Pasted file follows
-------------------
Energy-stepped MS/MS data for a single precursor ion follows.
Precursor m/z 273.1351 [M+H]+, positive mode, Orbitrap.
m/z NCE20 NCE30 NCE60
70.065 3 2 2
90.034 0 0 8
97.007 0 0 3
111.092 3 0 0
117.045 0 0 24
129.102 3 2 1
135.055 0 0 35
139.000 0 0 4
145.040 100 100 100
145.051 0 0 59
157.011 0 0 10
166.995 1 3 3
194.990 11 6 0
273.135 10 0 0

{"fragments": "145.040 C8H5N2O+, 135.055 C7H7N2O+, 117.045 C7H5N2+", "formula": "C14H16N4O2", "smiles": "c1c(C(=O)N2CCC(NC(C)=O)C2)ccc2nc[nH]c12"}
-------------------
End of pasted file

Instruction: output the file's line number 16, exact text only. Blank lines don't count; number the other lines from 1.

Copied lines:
194.990 11 6 0